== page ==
15 April 2008

Justin Roberts "Pop Fly"

Let me start this review by making the following declaration:


"Pop Fly", Justin Roberts' sixth album for kids, is without a doubt the greatest children's record ever made. There you have it...you could legitimately stop reading now.



Oh, you're still here. Well, let me explain a bit further...

"Pop Fly" (released today on Carpet Square Records) is a fascinating album for several reasons. The record, like none before it, has prompted an artistic integrity conversation with the Bear. This is something she probably heard me mention in regards to adult bands and records that I've been listening to but never before in relation to a kid's act that she fancies. Upon hearing half of this disc I needed to explain to her that some artists (be it in music, film, literature), when they reach a certain level of popularity, may attempt to replicate their now-recognizable style to keep those adoring fans on board for future projects/releases. This is disgusting for several reasons. Most notably because the artist is limiting their own creativity and artistic potential and also because they are also selling their audience well short by assuming fans cannot appreciate anything different or grow artistically along with their favorite author/songwriter/filmmaker. Ridiculous.

Thankfully, Justin Roberts is doing neither. "Pop Fly" is a diverse and ambitious work that has Justin and the band genre-hopping while expanding the depth of instrumentation from prior releases. Additionally, Roberts' vocal work has never been better. He has always been a sort of vocal chameleon, often sounding fresh yet distinctly familiar and comforting. For example, throughout "Pop Fly" you'll hear him sounding like Ted Leo on the hilarious "She Sits" (listen for the lines with elongated, embellished vowel sounds "...the baby sitter's got it maaade" and "...when I'm in the 7th graaade") and Bob Dylan on "Henrietta's Hair' (initially I was calling this Josh Ritter-esque but of course all roads paved with this sound lead back to Mr. Zimmerman). The production quality of his vocals, along with the rest of the music, is top notch. This may be the best recorded kid's record ever as well, it is pristine without being glossy and too-perfect...if that makes sense.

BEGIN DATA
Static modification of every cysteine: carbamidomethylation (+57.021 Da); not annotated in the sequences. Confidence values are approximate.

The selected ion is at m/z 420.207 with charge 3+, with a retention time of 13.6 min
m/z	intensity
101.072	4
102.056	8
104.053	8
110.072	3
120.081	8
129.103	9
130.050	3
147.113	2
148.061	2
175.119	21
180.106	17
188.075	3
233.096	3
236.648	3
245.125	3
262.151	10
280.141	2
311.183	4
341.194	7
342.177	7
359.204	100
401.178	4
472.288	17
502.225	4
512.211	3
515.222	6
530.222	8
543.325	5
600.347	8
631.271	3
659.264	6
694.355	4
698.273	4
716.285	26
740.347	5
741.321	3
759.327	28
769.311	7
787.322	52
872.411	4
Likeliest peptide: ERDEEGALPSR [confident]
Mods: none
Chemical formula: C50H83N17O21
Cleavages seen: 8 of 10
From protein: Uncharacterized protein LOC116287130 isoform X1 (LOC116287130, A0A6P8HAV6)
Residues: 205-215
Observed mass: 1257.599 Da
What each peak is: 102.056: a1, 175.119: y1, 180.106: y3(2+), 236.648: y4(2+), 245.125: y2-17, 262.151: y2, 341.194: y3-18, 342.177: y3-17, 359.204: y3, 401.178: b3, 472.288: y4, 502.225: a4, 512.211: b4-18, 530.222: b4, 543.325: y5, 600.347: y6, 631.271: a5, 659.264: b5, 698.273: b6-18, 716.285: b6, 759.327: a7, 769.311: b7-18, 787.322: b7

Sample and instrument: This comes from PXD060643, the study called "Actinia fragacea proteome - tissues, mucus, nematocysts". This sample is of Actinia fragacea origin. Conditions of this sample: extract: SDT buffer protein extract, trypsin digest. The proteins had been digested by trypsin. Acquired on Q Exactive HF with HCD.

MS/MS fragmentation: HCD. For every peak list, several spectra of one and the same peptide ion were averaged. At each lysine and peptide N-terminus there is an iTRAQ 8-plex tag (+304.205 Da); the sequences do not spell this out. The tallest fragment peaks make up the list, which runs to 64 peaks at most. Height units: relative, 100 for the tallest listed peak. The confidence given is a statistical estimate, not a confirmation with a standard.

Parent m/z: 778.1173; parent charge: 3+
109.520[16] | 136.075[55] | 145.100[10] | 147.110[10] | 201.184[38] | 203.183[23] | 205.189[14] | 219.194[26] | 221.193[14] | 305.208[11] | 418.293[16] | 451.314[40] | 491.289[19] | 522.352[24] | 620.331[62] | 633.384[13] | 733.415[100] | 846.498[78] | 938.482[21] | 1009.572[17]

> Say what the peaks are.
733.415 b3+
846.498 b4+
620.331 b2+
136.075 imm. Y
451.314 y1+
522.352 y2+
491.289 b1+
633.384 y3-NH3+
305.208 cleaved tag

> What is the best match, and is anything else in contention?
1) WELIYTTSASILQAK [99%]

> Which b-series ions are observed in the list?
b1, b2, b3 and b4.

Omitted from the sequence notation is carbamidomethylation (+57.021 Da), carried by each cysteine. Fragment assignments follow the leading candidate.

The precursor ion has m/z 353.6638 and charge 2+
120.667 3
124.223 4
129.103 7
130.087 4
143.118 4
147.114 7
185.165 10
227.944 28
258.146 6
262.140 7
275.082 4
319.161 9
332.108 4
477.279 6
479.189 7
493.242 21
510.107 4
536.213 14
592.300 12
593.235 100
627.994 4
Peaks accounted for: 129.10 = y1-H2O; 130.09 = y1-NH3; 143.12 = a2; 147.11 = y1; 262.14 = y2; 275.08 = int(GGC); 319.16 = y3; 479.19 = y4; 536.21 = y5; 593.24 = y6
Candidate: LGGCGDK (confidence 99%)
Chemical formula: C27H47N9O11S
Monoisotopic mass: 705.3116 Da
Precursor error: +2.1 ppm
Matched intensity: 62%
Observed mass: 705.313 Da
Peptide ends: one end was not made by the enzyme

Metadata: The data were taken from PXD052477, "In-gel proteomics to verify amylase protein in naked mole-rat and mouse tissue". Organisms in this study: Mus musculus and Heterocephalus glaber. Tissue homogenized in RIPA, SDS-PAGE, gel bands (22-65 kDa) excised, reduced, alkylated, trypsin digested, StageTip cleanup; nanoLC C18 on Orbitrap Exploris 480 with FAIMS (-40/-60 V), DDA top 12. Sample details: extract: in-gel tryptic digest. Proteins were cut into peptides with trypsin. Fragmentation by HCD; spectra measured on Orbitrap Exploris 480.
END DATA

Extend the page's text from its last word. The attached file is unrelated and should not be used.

Liam Davis (Justin's longtime producer/multi-instrumentationalist/collaborator) is a true star. If you didn't think so before, "Pop Fly" makes it quite obvious. His deft touch is all over this new album - from tasteful mandolin fills to the Beach Boys-backing vocals on "Kickboard, Baby, Yeah" to the playful Casio-sounding keyboard parts in the chorus of "From Scratch". "Pop Fly" is layered with numerous moments of gorgeous musicianship, those seemingly nonchalant little guitar parts, lyrical phrases and bass lines that make a great record memorable.

It only makes sense that the best album would also contain some of the best individual songs ever recorded for the underage set and "Pop Fly" does. The aforementioned "Henrietta's Hair" and "From Scratch" are two perfect examples of Roberts' brilliance in the areas of musical composition and songwriting as are "Giant Sized Butterflies" and "Fruit Jar" - the two lullaby-esque songs on "Pop Fly". I am almost giddy when I think about this album. It is magical and absolutely perfect without a weak or even average song in the bunch.

We are in interesting territory here as the Bear's favorite acts are releasing subsequent records and she is growing with the artists. It is an incredibly exciting time for the Mrs. and I as we are witnessing the growth of not only a little girl but the development of a true, pure music lover. We as a family couldn't be more pleased to have Justin Roberts' music serve as catalyst and fuel for this artistic and musical passion.




Buy "Pop Fly" now
!

2 comments:

GBK Gwyneth said...

I'm surprised that no one else has commented.... we LOVE this CD!!!

msic said...

Well said. My daughter, wife and I enjoy JR's stuff but this record is kind of a quantum leap forward, not just in the songwriting but especially in the highly varied sonic textures. He isn't just good "for a kiddie rock act" anymore; he's just flat-out good by any measure. And as your review points out, it's easy for any recording artist to stick to the same tried-and-true cash-cow formula, but this is particularly true in kiddie rock, where there's the added (widely misinterpreted) cognitive argument that kids demand familiarity and pattern. It's just too easy to crank out the same product over and over, particularly if your name rhymes with Flaurie Derkner.